Last night, my wife and I went out to dinner with a couple that are very good friends of ours. I served with him during my time in Virginia. We have taken incredibly different routes, but we’ve both ended up in San Diego. A little over a year ago, he married the awesome lady that he was dating back when we were stationed together. Last night, I told them a story from my college days that they really enjoyed. She said that I had to write a blog post about it. Since she made my day a couple weeks ago by revealing that not only does she read my blog, but she actually enjoys it, her wish is my command. We’ll have to see if the written word can truly capture the awesomeness (ok, awkwardness) of the story.
When I received my officer scholarship, the Navy sent me to the University of Kansas. The scholarship paid tuition and my G.I. Bill covered the rent and a couple bills, but I needed a job to cover other expenses. I won’t go into detail on what type of expenses, but let’s just say that I was a 21 year old sailor. I had some money saved up, but that quickly evaporated when my car decided to leave its transmission on the side of the road in Missouri. My job search went from leisurely to desperate.
I applied at about 20 different places. The first (and only) place to call me about a job was Wal-Mart. They told me that they had an immediate opening, and it was mine if I wanted it. When I asked them what department it was in, they (rather sheepishly) said, “Jewelry.” I decided that a job was a job, and this was no time to get picky. I told them pretty much the same thing that my wife told me when I asked her out the first time, “Sure, why not.”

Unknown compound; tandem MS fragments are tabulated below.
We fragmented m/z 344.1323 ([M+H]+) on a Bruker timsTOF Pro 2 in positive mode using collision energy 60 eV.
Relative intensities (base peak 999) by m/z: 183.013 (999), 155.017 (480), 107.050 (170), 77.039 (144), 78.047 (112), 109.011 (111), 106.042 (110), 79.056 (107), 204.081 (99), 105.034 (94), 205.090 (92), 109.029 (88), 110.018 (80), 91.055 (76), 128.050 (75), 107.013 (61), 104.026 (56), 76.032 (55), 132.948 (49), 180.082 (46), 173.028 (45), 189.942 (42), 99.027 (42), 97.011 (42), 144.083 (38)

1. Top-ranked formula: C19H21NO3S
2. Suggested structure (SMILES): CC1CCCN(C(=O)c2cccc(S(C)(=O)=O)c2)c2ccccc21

I worked behind the jewelry counter for about 6 months before I was moved to sporting goods (I can neither confirm nor deny that the store manager made this decision with a knife to his throat). Since the jewelry counter was directly in front of the check-outs and exits, everyone that entered the store saw me standing back there.
Some of the duties were at least fairly manly. Fixing watch bands involved a screwdriver (albeit a very small one), and someone always needed to stock the men’s sunglasses. As you can imagine, however, most of the tasks didn’t fall into this category. Anytime that a woman was buying a ring for her husband or boyfriend, I was asked to model it. I consider myself fairly secure in my masculinity, but you can only hear that you have pretty hands so many times before your confidence begins to fade.
The least manly job had to be piercing ears. Like everything, however, I decided that if I was going to be a male ear-piercer, I was going to be the best male ear-piercer this side of Bentonville, Arkansas. I could wield that gun with a precision that most marksmen could only envy. I could have a hole punched through your lobe before you could even think to wince. I was good, and yes, I know exactly how sad this sentence sounds.
There was a group of girls that came in to get their ears pierced together. Since I was the only one working at that time, I took care of all 4 of them. Apparently, I did a pretty good job because it seemed that they developed a pretty decent crush on me. For months afterwards, they would come into the store, lean on the counter, and give me a starry-eyed, “Hhhiiiiiii.” Some of you may be thinking that this would somewhat restore my sense of manliness. You would be thinking that because I forgot to mention one small thing. These girls were about 12 years old. Now, I wasn’t just the sailor with pretty hands that worked in jewelry. I was now the incredibly creepy sailor with pretty hands that worked in jewelry.
Not long after that, I put in a (rather forceful) request to be moved to sporting goods. Order was restored to my world, and if I spent a little bit too much time playing with the pocket knives and cleaning the shotguns, who could blame me.